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Poor grading around a house, a depression in a yard or just plain poor drainage can lead to standing water, wet basements and myriad of problems associated with them. A French drain will move water away from your house, help you keep your home dry and solve your problems with standing water.
|Flooded Field By Amanda Slater Via (CC BY-SA 2.0)|
Soil that holds a lot of water can let that water seep into basements, around foundations and into crawlspaces. They water can also accumulate on the surface into ponds and standing, stagnant water. One solution is a ditch to drain standing water away. A ditch works, but its ugly, possibly dangerous and eventually it will fill in with silt and have to be dug out again. A better solution is a French drain installation.
What is a French Drain
A French drain is mainly a piece of pipe with holes along the bottom, laid in a ditch lined with landscaping cloth and filled in with stone. The pipe may also be wrapped in cloth as an extra measure of protection to keep the dirt out of the pipe, but allow water to pass enter it. The cloth acts as a filter, the ditch filled with stone behaves as a storage basin and the pipe drains the water away that enters the basin. Pressure in water-saturated soil forces the water out of the soil and into the French drain.
Remember that you are responsible for the water that leaves your property. Don’t direct water into the neighbors yard or adjoining property unless you have permission. Some communities prohibit French drains and that is a consideration as well. However, communities also have an obligation to allow you to protect your property and most will work with you to alleviate water problems. Two possible uses for French drains include draining water from gutters and sump pumps away from your home and moving run-off water from area to another. Ideally, all French drains lead downhill.
Drain Tile Installation
You’ll need a shovel, a straight, 8-foot long 2-by-4, 4-foot level, 4-foot wide landscaping cloth (the kind that lets water through), and perforated drainage pipe and washed stone for fill. Washed stone doesn’t have sand in it, it’s just stones.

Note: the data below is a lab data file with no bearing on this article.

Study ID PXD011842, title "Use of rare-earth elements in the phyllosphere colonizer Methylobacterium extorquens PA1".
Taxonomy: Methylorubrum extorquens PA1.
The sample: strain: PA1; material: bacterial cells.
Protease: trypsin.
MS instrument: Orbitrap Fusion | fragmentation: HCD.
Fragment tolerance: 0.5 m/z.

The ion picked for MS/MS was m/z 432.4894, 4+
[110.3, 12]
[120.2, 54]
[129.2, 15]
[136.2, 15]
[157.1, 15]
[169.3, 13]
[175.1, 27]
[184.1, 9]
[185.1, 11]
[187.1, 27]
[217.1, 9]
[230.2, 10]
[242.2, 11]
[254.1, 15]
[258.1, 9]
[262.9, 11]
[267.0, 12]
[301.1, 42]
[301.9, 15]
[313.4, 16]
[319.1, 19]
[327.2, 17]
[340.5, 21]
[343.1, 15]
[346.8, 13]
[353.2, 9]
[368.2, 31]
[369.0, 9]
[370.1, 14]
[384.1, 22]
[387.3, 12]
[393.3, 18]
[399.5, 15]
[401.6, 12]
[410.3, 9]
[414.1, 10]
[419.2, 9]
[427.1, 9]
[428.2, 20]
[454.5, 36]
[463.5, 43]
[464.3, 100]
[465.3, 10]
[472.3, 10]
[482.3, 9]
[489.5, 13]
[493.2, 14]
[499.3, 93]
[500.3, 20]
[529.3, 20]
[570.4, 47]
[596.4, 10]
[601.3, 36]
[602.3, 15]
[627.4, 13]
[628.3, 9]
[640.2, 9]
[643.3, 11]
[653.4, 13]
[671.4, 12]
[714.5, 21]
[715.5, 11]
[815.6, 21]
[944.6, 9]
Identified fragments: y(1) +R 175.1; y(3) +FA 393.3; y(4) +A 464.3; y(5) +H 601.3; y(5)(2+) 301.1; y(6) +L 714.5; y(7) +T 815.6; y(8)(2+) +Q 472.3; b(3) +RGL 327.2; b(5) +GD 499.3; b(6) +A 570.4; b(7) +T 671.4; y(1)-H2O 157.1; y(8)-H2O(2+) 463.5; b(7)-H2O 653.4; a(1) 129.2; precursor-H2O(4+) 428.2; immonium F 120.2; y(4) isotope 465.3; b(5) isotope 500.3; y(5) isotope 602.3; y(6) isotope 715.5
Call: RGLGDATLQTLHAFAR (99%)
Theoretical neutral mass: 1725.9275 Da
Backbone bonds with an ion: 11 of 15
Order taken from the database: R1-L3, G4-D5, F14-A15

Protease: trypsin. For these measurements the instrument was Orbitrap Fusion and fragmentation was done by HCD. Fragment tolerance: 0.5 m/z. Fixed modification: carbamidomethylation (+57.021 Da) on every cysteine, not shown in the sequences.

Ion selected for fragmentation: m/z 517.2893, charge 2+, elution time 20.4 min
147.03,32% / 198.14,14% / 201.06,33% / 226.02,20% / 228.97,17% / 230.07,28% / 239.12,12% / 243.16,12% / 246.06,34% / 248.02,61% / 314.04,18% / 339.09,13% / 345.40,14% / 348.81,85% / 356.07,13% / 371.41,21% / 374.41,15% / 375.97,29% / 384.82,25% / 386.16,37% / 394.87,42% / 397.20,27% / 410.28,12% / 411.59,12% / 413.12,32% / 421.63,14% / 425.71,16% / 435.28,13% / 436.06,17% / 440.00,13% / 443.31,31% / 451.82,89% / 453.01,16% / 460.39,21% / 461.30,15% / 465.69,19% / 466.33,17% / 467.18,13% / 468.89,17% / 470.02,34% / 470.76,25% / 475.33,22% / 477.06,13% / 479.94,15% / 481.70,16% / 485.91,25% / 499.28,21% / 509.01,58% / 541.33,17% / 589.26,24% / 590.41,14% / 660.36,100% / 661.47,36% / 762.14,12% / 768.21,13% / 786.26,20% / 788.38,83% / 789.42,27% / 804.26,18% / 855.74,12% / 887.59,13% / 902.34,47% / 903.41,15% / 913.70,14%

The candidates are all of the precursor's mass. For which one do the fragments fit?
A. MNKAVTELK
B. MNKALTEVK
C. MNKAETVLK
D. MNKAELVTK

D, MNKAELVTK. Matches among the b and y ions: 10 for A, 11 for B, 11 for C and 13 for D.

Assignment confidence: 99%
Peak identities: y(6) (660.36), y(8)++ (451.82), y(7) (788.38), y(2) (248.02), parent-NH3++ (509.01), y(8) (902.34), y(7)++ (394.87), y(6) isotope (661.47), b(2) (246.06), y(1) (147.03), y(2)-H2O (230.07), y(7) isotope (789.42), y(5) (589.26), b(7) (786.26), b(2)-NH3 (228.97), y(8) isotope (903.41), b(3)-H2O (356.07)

Dig a ditch where you want to lay the drain. The ditch should be about 12-inches wide at the top, a minimum of 9 inches deep and as long as you need it to be. Try to shape the bottom of the ditch in a U-shape. As you dig, remember the drainage pipe must be pitched down 1/8-inch for every foot it travels. Lay the 2-by-4 on the bottom of the ditch and set the level on top of it to check the pitch. You should have to lift the end of the level 1 inch off the board for a 1/8-inch per foot pitch.
Lay the landscaping cloth in the bottom of the ditch with the edges up on either side. Place about an inch of stone in the bottom of the ditch, then place the pipe on top of the stone with the holes down. Continually measure the pitch to ensure you don’t have high spots on the pipe. As work along the ditch, fill it in with more stone but leave the top 2 or 3 inches of the ditch empty. Fold the landscaping cloth over the stone and fill in the top with more stone or with dirt.
If your soil is comprised of fine silts or clays, it is worthwhile to take the time to wrap the pipe with its own layer of landscaping cloth to keep silt from clogging the drain.
When the pipe exits the soil downslope from where it starts, finish your French Tile drain installation by covering the pipe with landscape cloth to keep animals, leaves and other debris out of the pipe.
Credits and Resources
Photo by Amanda Slater at Flickr.com, https://www.flickr.com/photos/pikerslanefarm/2833241825